Unusual second-person narrative. A little odd at first, but it grew on me. Strange that a main character does not have an inner voice.
The book alternates between two stories. There is the present day plot and a back story. I don‘t want to give too much away, I think it is more fun not too know going in. For a long while I suspected that the main narrator was leading us astray. I wasn‘t quite sure, who the narrator really is. Again, I don‘t want to give too much away…
“What is it that makes language a far more powerful—and risky—tool for gods than it is for even humans? What is it that makes gods gods? What am I?“
And what a fascinating narrator it is. Slow, ponderous, but there is tension there under the surface.
Leckie likes to screw with our perceptions and common expectations. I like that. She talks about what is the right thing to do and about perspective…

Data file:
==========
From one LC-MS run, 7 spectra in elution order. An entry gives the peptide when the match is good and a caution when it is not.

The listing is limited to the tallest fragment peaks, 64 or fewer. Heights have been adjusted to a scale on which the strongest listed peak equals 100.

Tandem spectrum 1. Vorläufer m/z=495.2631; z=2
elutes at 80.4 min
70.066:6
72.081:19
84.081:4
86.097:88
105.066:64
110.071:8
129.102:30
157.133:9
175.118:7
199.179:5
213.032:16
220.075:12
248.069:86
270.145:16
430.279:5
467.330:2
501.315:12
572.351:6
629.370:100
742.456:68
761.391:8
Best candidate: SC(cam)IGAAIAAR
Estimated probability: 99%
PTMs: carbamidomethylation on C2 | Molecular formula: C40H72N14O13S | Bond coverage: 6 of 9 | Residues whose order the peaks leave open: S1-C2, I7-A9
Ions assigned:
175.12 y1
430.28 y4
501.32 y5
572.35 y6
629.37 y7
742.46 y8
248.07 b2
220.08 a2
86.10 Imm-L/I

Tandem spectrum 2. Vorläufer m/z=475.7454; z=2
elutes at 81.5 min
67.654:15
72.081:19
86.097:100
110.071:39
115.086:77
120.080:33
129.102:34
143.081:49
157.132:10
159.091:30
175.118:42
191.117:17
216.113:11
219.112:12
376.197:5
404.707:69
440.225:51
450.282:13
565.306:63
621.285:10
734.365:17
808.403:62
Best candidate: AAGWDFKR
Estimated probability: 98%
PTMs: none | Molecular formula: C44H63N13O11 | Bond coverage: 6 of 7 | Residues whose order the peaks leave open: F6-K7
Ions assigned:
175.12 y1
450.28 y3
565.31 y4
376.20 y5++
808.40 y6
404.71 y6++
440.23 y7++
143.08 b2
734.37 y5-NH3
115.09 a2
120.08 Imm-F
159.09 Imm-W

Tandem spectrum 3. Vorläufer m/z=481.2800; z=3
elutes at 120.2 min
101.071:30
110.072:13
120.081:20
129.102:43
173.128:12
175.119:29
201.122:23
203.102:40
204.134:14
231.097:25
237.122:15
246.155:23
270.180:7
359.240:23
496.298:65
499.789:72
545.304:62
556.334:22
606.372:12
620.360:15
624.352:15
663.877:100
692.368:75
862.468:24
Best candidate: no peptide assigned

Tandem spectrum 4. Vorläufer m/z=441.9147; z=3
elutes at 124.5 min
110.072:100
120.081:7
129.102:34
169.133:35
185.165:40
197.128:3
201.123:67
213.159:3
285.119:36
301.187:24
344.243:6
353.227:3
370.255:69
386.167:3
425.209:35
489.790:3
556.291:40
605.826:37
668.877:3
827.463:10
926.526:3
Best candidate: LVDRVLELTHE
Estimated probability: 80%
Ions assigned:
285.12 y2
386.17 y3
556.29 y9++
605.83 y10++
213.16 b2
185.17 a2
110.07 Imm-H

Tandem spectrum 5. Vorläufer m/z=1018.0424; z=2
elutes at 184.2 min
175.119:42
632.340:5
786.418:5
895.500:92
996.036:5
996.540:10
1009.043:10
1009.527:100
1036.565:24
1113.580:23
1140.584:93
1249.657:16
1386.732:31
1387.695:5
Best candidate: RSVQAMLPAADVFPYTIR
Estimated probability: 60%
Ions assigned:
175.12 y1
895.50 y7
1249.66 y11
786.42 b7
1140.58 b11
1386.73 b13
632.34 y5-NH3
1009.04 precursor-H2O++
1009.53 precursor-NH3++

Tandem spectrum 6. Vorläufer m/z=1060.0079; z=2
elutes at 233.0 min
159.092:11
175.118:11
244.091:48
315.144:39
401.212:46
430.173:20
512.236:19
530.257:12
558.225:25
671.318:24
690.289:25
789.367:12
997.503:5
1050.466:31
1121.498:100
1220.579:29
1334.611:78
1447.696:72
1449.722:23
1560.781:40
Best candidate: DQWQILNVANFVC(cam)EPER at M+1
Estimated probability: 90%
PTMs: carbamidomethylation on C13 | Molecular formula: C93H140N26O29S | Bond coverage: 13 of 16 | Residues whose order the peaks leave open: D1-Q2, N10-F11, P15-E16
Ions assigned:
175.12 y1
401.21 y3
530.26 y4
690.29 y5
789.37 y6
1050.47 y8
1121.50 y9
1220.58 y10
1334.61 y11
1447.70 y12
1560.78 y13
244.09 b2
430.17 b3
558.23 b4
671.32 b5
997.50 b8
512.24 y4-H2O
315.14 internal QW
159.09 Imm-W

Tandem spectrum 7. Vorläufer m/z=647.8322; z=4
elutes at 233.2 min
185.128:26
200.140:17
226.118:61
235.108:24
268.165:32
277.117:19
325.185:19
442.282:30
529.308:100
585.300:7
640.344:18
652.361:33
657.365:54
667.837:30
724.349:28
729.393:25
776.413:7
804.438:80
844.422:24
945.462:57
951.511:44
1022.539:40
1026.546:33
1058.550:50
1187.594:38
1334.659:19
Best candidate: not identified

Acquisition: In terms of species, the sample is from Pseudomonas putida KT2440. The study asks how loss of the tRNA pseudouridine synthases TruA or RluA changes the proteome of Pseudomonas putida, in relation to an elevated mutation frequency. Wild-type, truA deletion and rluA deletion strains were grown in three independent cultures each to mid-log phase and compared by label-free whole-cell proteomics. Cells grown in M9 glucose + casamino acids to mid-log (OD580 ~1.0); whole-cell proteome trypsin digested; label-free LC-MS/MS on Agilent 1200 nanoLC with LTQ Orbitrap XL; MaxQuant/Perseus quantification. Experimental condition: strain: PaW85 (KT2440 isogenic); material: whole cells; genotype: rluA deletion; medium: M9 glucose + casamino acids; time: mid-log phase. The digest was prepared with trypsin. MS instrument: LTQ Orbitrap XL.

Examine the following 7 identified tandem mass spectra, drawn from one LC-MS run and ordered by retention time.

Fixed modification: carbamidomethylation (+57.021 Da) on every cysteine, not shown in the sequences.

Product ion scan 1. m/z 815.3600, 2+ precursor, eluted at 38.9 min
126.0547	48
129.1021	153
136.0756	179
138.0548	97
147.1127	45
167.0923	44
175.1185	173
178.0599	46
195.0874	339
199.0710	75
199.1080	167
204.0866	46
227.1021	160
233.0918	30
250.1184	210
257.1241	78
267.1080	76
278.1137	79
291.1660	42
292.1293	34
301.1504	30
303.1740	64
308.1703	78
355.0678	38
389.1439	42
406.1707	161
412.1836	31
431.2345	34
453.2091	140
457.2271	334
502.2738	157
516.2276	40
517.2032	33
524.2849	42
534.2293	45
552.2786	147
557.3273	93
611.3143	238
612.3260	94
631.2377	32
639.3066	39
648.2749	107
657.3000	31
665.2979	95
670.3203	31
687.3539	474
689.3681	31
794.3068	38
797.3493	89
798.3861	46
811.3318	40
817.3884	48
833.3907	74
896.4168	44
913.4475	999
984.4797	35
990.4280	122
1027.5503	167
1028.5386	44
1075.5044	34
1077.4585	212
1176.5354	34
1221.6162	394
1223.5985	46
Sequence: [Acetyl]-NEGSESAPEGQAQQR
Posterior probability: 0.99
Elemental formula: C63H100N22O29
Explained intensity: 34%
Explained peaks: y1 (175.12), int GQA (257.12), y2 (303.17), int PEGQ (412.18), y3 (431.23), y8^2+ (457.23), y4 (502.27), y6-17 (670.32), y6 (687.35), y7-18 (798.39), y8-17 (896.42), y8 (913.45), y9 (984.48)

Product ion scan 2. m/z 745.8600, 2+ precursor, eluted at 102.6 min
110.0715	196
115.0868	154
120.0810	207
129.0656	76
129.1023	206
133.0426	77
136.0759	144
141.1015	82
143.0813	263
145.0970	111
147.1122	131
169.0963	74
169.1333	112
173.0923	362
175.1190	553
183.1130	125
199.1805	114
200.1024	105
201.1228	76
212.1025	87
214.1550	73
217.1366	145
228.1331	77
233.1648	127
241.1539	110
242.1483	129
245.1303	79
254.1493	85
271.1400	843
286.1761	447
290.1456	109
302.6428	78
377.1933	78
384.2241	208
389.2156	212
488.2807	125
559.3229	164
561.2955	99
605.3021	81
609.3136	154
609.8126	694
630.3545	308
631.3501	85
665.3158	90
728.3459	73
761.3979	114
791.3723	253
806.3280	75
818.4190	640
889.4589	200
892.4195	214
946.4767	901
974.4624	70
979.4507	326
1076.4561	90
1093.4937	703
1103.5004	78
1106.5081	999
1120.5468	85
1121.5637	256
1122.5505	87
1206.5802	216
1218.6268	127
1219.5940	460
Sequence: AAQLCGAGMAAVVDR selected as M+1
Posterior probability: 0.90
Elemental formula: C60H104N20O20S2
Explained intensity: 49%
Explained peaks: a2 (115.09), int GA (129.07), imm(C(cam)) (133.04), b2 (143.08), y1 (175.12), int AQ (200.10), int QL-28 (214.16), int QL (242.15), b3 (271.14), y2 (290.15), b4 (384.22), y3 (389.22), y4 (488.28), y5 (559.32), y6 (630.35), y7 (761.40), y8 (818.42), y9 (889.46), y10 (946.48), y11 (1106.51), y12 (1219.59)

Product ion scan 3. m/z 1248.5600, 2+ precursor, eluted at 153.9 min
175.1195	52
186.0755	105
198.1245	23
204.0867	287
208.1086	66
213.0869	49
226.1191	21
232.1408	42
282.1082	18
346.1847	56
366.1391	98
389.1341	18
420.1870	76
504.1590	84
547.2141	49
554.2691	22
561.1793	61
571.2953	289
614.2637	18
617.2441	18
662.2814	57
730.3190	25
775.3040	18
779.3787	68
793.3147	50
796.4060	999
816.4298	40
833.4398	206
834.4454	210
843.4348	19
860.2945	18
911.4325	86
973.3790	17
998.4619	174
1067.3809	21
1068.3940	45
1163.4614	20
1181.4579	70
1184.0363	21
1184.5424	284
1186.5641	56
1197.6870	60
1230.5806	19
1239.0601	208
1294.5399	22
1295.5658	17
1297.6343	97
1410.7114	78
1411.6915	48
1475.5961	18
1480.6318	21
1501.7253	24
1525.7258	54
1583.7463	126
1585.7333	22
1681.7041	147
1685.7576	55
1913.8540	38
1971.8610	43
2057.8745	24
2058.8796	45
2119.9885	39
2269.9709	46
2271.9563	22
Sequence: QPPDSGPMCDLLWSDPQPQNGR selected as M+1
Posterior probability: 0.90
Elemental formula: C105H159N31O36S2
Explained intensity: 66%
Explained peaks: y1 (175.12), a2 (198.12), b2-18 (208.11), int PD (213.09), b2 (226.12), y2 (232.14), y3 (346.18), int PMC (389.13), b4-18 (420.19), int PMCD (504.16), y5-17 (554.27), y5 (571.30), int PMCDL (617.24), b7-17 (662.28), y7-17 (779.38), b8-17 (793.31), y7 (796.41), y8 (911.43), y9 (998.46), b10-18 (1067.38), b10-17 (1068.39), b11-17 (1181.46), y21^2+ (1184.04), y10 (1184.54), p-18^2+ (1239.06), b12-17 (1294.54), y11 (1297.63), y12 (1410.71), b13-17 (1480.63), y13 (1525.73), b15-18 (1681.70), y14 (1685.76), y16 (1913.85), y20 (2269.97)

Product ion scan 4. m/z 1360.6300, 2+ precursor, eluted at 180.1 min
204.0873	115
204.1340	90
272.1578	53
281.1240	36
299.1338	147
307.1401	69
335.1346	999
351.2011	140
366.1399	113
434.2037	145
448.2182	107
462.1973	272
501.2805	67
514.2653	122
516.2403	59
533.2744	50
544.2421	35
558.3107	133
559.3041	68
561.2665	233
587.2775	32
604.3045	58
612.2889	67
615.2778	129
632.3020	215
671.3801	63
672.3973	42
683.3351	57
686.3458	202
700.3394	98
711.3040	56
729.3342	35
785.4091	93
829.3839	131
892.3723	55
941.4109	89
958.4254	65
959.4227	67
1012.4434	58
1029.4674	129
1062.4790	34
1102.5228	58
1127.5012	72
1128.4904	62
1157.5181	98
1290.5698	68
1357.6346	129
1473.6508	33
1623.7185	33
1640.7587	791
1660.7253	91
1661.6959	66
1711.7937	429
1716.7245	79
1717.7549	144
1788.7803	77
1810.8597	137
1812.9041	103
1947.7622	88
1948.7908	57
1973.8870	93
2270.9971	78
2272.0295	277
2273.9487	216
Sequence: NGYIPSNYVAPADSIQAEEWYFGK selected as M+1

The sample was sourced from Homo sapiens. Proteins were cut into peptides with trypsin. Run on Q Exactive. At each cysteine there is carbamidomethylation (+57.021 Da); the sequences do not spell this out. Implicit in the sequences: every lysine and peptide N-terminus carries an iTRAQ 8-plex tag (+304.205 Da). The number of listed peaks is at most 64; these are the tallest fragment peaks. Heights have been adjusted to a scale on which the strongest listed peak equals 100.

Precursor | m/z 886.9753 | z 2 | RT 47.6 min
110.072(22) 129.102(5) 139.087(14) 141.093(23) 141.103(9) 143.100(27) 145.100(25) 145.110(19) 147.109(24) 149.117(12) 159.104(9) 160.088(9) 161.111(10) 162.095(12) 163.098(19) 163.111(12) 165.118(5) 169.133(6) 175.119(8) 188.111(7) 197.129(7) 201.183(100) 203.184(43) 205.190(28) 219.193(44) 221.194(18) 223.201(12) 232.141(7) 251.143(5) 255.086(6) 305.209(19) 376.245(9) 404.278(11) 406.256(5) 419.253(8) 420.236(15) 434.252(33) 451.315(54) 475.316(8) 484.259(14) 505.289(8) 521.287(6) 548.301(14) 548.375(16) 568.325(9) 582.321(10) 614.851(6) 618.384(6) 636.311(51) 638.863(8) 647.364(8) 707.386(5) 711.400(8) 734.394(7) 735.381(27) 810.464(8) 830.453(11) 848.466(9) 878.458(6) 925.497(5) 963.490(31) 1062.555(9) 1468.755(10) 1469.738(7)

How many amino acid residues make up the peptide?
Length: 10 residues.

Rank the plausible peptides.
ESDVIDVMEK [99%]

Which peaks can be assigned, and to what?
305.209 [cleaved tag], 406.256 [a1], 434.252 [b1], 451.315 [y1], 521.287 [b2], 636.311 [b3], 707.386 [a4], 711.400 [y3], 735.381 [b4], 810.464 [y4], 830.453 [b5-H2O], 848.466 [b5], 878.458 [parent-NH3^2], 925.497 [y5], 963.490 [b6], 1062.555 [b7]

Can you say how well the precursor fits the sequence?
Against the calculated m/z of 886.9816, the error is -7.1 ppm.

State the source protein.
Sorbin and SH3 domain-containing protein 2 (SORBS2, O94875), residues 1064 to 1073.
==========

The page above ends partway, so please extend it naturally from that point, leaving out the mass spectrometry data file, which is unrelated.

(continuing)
If I ponder it long enough—as, indeed, I have had plenty of opportunity to do—I can see several potential lessons or morals one might draw from such a tale, and no doubt many of them would be salutary, or at least salutary for someone.
Non-normative gender roles and life choices play into the narrative. Not because the story revolves around them. It does not. They just are. Someone else called it Leckie‘s shtick. She does it well.
I liked this book and I would happily have read another few hundred pages of it. Leckie is pretty much an insta-buy for me now. I don‘t claim to fully understand what she writes, but the journey is fun and fascinating. ★★★★½
Halfway through the book I jumped from the ebook to audio, which was finally available in my country shortly after the original publishing date, but too late for my impatient self. Adjoa Andoh narrated The Imperial Radch trilogy and narrates here again. Excellent! Makes me want to listen to more books read by Andoh.
The Ones Who Stay and Fight, ~ 13 pages, ★★★
Additional short story at the end of the ebook. Not quite sure what to make of it.